Fulfilling the court’s guidelines, that notice has to be given to the IG, the Sindh government wrote a letter to Khawaja, informing him that since he was serving as IG, which is a posting higher than his grade, on an own-pay-scale (OPS) – i.e., the pay scale of a Grade-21 officer, the provincial cabinet had approved his replacement with a Grade-22 officer, implicitly meaning one who technically merited this post. Khawaja was present at the meeting and defended his OPS-based posting.
The provincial government also brought the matter of the removal of the IG to the attention of the federal government. According to a government official privy to the procedure, the federal government will now consult the IG and the matter will be discussed in the federal cabinet and be subjected to a judicial review. So far, the establishment and the federal government are on the same page with reference to Khawaja’s current posting.
Interestingly, reports suggest that one of the reasons the PPP accepted the Election Reforms Bill 2017 in parliament, was because it had reached an understanding with the federal government regarding Khawaja’s removal.
“This is unprecedented,” remarks Shoaib Suddle, a former IG Sindh and DG Intelligence Bureau, in reference to the tussle between the current IG and the provincial government. According to Suddle, whenever such a situation has arisen in the past, the officer has always been transferred without opposition. But this time round, for various reasons, the federal government is not obliging. The police needs to be de-politicised, he contends. And this doesn’t require funding, but a change in attitudes.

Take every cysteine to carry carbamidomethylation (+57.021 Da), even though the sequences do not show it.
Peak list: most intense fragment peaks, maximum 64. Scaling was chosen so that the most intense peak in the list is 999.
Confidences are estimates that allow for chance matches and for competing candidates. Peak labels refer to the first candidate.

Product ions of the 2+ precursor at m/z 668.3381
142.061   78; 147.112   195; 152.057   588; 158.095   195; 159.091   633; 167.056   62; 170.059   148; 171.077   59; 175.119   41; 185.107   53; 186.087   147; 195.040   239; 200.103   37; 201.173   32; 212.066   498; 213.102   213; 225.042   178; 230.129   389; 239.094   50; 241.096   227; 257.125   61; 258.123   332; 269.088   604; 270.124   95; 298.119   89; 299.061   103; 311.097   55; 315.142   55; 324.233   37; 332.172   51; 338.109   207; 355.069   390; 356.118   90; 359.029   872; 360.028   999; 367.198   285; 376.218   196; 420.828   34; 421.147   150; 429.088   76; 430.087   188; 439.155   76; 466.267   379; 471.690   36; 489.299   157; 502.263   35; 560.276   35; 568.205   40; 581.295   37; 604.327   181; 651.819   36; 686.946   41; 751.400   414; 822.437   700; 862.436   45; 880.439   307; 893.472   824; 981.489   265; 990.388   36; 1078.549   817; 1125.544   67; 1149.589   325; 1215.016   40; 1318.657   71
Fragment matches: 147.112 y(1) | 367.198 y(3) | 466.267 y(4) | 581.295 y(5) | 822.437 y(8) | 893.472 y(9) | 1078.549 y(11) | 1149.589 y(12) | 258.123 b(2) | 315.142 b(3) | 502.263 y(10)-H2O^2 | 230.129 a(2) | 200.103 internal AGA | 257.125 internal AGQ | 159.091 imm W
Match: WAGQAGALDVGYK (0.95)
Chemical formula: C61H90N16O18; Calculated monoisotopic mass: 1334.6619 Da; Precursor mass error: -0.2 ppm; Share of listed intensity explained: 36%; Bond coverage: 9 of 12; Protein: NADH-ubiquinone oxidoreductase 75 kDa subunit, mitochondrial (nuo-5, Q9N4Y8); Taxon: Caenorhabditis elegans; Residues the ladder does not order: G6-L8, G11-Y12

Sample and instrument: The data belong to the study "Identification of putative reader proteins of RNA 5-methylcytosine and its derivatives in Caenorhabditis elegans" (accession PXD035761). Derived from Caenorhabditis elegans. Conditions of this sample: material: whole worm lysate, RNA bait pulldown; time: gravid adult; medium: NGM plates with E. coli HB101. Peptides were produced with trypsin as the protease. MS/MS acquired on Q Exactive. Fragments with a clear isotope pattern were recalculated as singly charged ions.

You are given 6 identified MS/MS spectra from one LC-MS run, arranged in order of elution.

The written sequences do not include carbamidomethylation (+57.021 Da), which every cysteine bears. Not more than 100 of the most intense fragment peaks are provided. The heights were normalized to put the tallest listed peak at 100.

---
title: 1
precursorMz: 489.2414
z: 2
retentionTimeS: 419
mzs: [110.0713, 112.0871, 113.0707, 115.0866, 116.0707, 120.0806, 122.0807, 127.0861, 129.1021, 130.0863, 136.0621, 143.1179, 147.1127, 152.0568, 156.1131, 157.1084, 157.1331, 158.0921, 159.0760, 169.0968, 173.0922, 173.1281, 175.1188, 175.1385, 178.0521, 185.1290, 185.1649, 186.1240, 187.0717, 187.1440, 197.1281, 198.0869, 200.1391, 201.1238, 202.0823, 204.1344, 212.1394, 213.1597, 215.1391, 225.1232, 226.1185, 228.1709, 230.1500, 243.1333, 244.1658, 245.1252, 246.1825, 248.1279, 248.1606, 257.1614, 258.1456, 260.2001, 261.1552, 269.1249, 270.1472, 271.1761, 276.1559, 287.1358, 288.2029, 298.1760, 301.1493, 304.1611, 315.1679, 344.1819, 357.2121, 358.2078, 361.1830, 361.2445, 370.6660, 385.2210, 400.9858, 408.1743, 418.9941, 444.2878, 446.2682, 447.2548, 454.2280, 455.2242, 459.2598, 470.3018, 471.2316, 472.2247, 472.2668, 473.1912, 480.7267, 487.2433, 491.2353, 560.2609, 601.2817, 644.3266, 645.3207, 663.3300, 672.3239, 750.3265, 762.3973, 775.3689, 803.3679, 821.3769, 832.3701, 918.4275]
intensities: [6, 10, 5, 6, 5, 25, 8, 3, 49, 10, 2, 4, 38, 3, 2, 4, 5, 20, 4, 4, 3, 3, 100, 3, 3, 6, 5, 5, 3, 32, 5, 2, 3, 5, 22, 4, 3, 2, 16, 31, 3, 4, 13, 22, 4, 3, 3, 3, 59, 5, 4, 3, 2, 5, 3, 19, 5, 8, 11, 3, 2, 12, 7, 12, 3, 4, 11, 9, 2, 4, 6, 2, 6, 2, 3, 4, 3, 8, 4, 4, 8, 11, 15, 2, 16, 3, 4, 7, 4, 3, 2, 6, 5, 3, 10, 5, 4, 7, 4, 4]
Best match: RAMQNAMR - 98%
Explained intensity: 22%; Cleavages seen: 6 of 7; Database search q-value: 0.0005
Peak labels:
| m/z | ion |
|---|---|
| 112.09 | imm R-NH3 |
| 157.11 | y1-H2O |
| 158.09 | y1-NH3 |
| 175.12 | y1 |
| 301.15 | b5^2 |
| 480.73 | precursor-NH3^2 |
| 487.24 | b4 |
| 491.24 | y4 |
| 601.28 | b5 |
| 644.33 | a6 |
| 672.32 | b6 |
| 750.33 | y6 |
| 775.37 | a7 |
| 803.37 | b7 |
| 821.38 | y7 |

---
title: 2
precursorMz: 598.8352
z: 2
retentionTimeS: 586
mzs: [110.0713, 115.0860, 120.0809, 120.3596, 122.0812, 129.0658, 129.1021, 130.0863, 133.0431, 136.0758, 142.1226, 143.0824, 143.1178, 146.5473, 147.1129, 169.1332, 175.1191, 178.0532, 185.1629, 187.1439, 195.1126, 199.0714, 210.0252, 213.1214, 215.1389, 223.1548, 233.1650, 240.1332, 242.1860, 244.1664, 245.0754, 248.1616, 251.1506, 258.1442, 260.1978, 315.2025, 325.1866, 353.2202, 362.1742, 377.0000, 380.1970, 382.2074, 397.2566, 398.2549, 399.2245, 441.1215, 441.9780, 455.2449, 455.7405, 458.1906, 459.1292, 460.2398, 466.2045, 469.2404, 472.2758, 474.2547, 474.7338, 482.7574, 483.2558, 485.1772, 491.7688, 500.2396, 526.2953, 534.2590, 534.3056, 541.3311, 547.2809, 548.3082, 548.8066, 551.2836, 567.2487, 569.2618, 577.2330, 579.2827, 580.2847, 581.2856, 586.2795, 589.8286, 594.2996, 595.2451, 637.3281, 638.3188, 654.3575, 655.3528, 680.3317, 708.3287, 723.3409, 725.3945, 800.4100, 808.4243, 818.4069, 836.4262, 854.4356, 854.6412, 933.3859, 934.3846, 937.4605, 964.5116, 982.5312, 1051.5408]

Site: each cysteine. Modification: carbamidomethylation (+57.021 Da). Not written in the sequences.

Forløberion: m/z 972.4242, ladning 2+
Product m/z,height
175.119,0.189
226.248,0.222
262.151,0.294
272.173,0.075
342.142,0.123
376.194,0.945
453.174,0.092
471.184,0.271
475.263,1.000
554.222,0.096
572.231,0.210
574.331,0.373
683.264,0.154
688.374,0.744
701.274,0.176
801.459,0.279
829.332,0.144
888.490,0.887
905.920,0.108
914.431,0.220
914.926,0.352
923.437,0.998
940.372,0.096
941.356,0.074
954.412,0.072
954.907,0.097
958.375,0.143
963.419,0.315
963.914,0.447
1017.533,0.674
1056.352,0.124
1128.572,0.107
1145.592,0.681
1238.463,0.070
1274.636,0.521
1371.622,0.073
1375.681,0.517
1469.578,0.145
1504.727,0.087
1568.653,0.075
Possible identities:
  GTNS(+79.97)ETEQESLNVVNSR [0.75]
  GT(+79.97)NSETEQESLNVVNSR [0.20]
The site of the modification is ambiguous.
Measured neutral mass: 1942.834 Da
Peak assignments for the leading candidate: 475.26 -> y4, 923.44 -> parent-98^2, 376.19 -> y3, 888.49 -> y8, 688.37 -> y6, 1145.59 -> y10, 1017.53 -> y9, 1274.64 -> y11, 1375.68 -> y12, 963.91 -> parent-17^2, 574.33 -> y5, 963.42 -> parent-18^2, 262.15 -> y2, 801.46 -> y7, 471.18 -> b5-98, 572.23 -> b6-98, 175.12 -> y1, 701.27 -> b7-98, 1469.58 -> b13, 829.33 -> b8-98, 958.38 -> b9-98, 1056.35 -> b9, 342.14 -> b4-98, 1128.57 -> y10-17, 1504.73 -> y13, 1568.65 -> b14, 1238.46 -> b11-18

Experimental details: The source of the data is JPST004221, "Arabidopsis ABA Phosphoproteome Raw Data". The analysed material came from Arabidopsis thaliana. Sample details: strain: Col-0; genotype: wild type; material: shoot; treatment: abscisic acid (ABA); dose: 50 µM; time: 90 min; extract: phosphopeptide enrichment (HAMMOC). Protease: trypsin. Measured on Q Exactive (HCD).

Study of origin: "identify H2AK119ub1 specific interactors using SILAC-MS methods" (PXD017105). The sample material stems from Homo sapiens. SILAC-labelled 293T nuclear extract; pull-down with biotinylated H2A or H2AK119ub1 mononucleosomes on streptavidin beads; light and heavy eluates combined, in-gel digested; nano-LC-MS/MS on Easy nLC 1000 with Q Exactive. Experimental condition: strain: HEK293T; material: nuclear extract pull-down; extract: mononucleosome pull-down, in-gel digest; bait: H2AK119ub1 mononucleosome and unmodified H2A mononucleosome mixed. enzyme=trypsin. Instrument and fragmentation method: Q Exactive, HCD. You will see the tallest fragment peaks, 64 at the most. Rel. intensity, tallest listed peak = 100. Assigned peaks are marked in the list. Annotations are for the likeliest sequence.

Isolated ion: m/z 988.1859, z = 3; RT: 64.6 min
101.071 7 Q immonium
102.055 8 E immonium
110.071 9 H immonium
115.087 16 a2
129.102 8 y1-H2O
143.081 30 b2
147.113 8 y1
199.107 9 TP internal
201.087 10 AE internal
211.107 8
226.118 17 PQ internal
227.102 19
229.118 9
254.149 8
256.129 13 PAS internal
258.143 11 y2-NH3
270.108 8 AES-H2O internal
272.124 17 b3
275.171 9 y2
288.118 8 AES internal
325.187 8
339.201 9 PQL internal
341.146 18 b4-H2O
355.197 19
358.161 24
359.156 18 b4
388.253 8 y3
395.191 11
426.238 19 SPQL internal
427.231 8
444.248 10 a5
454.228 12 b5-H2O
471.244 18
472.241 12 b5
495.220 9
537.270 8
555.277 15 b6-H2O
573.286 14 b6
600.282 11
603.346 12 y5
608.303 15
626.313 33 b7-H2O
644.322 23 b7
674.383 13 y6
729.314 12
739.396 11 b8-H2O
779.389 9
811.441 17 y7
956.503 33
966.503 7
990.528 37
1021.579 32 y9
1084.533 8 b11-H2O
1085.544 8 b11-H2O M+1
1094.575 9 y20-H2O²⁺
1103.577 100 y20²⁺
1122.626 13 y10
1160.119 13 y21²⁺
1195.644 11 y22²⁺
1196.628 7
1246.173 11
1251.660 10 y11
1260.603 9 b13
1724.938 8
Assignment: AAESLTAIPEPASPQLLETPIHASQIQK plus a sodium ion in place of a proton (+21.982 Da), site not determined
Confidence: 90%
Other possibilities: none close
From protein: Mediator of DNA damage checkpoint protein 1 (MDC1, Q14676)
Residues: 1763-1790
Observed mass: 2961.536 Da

The former IG said that the current tussle over the removal of a police chief was rather unfortunate, and possibly the longest-lasting in Pakistan’s history.
In The Faltering State: Pakistan’s Internal Security Landscape (OUP, 2017), former DG Federal Investigation, Tariq Khosa, argues, “The issue of political interference in police matters finally became a policy issue in a meeting of the apex committee in Karachi, but for me it is not a healthy development that the military may get involved in police administrative issues. Will the police now look to military commanders for the security of their tenures or for different assignments? This should not happen. The chief ministers must demonstrate the political will to give the police command administrative and operational autonomy. The military should not call the shots in police matters. We must choose the democratic path where an independent judiciary and operationally autonomous, but highly accountable, police ensure the rule of law and administrative justice.”
The establishment wants the current IG to continue in office, as it fears that the newcomer may kowtow to the wishes of the provincial government. There are apprehensions that such an attitude could translate into poor law-and-order conditions for Karachi and the province in general.
Recently, a photograph of Bilawal Bhutto shaking hands with IG Khawaja in Sukkur was doing the rounds on social media. The impression being created was that Bilawal was reluctant to shake hands with the man. However, at least two people present at the scene explained that upon seeing the IG, Bilawal told him that after seeing him there, he felt safe. He only shook hands with Khawaja and proceeded without shaking hands with anyone else.
Party insiders say that Bilawal and Chief Minister of Sindh, Syed Murad Ali Shah, were instrumental in the
appointment of Khawaja, but they failed to defend their choice in front of the more dominant group within the party.